Gender pay gap levels differ between countries/members of the European Union, but among industries, too. In an effort to narrow down this gap, statistics are taken into consideration by the European Employment Strategy – which is a policy aiming at creating better job opportunities throughout the EU. The interesting part is that inequalities still exist at work and are the result of several factors. Here we examine the wage inequality differences among members of the European Union and take a quick look of the main reasons for such segregations.

What is the gender pay gap?

This is the difference between the earnings of women and men and is expressed as a percentage of male earnings. The gender pay gap is influenced by a large number of factors, including labor opportunities, differences in job preferences, education level, amount of experience, employment discriminations, breaks during the employment period and many more. Since we examine the gender pay gaps between EU countries, it’s best to keep in mind the social, cultural and political variants which identify each country also influence the results.

The 2013 statistics show that women’s earnings were lower than those of men by 16.4% in the 28 countries of the European Union and by 16.6% in the 19 countries which share the euro currency (economic and monetary union). These pay gaps among genders are also different between the public and private sector. The gap is much higher in the private than the public sector. The main reason for this is that the public sector must comply with certain requirements and employees are protected by laws – at least in most countries.

The level of gender pay gaps is seen best through three different determinants: the age, working status and context of work.

* Age differences

The gender pay gap increases with women of older age. The gap is much lower among younger people as the statistics in Denmark, Belgium, the Czech Republic, France, Hungary, Spain and Finland show. A similar pattern, but to a more narrow extent is found in Portugal, United Kingdom, Romania, Poland, Malta, Cyprus, Slovakia, the Netherlands and Sweden.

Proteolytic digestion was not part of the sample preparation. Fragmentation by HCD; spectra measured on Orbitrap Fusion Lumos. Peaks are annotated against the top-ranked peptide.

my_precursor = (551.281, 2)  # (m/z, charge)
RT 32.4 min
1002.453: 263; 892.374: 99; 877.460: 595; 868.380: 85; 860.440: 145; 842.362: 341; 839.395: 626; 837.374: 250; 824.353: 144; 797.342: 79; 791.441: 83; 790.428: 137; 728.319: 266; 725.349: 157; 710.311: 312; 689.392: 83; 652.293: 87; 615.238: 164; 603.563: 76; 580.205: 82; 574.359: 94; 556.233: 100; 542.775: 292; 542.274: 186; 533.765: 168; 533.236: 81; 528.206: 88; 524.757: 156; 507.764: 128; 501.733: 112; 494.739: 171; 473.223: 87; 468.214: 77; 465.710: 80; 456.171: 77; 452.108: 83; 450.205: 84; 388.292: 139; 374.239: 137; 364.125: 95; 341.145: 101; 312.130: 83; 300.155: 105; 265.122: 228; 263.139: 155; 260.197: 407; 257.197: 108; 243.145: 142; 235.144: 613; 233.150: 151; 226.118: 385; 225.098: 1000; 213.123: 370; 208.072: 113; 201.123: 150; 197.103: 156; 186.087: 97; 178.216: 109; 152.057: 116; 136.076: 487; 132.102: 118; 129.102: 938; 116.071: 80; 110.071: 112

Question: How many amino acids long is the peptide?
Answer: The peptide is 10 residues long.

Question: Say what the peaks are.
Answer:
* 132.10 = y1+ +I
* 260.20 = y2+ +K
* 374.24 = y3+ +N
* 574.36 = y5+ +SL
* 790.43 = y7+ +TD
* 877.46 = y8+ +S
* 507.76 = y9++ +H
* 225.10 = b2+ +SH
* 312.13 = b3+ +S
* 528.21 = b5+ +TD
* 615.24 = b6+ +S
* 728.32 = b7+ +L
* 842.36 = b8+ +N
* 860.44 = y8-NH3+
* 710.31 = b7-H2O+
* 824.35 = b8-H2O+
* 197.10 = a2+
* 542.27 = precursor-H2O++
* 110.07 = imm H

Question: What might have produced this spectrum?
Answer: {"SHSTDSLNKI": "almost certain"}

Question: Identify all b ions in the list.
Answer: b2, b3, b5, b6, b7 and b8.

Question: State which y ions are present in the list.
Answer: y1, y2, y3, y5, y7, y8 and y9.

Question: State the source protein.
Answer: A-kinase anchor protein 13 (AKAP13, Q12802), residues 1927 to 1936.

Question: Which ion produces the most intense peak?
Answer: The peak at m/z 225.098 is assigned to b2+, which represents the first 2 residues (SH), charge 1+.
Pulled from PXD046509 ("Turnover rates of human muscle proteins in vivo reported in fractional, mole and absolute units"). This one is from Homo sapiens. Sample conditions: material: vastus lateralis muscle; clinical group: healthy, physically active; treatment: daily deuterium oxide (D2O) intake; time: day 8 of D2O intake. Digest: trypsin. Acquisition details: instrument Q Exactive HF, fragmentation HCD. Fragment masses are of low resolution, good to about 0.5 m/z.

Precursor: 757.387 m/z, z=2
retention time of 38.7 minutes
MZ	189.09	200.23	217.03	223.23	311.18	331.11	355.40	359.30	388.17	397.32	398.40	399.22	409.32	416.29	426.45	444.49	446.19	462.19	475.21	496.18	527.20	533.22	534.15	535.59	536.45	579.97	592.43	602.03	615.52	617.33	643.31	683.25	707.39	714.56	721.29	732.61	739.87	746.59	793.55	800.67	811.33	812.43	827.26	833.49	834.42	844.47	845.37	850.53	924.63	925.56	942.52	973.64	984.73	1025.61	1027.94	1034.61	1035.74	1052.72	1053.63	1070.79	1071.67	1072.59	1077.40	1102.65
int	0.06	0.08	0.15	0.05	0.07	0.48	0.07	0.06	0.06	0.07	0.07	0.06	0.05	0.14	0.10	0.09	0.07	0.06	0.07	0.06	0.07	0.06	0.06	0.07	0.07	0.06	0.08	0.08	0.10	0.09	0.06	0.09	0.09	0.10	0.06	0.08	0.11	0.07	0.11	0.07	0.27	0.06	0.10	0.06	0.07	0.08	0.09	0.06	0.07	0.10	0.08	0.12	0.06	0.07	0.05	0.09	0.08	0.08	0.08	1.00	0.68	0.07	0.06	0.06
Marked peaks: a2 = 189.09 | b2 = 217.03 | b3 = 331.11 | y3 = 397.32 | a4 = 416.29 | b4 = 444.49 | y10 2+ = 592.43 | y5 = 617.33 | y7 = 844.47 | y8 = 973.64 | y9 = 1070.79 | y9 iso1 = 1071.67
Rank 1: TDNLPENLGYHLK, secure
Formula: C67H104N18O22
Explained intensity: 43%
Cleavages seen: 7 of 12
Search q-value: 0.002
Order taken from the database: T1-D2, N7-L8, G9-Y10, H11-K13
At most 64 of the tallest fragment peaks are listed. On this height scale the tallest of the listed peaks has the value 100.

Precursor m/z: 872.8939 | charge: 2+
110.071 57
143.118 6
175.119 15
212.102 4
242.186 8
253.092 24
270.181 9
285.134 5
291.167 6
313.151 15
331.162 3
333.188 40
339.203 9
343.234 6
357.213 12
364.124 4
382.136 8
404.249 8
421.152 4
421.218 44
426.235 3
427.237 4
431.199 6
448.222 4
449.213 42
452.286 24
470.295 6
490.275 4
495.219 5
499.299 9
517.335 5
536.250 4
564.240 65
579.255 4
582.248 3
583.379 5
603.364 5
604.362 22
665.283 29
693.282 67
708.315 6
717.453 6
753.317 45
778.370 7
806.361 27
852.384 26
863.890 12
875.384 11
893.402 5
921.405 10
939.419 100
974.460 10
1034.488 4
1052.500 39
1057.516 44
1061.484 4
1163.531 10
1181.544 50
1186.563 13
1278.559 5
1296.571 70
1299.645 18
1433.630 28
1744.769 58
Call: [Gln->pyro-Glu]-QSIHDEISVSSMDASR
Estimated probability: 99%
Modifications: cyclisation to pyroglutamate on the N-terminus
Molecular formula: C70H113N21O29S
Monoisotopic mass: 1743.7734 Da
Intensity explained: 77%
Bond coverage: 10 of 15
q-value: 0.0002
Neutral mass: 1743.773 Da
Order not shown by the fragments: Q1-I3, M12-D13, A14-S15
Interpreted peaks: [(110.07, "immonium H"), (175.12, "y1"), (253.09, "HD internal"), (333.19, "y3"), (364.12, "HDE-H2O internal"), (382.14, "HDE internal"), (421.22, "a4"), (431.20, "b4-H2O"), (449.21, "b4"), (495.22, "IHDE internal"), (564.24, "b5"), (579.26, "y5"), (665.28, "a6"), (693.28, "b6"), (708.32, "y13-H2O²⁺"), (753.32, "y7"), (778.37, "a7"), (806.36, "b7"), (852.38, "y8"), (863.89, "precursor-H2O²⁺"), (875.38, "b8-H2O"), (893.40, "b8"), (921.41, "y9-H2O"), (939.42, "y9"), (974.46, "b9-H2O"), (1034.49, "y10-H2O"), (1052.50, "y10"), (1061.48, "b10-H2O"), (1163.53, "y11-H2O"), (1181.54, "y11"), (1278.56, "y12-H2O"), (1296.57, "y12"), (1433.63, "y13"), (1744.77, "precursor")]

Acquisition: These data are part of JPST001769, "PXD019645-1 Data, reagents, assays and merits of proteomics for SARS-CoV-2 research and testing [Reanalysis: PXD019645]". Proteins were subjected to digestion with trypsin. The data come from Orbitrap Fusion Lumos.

The main reason for this pattern lies on social factors, which wanted older women to start their work at a later stage, focusing on child bearing and not benefiting of the latest equality measures.

* Working status

There are also differences among full-time and part-time employees. Although there are no exhaustive statistics for part time employees, as an overall the gender pay gap in 2013 ranged from -8.2% in Malta to 33.7% in Spain with the negative symbol indicating that the average hourly earnings of women are higher those of men. For full time workers, the percentages range from 1.9% in Italy to 20.3% in Hungary.

Data Source: EuroStat

The EU's Gender Pay Gap Visualised

This chart shows the estimated difference between average gross hourly earnings of men & women as a percentage of male gross earnings.

* Work context

It’s interesting that the gender wage segregation varies among different industries. The gap is greater in insurance and financial related industries than in the overall business economy. The gender pay gap in the economic related industries ranges from 16.8% in Croatia to 44.9% in Estonia whereas the higher gap in the business economy as a whole was found in Estonia with 29%.

It is also noticed that economic sectors, like sewerage, water supply, waste management, and remediation activities show negative gender gaps.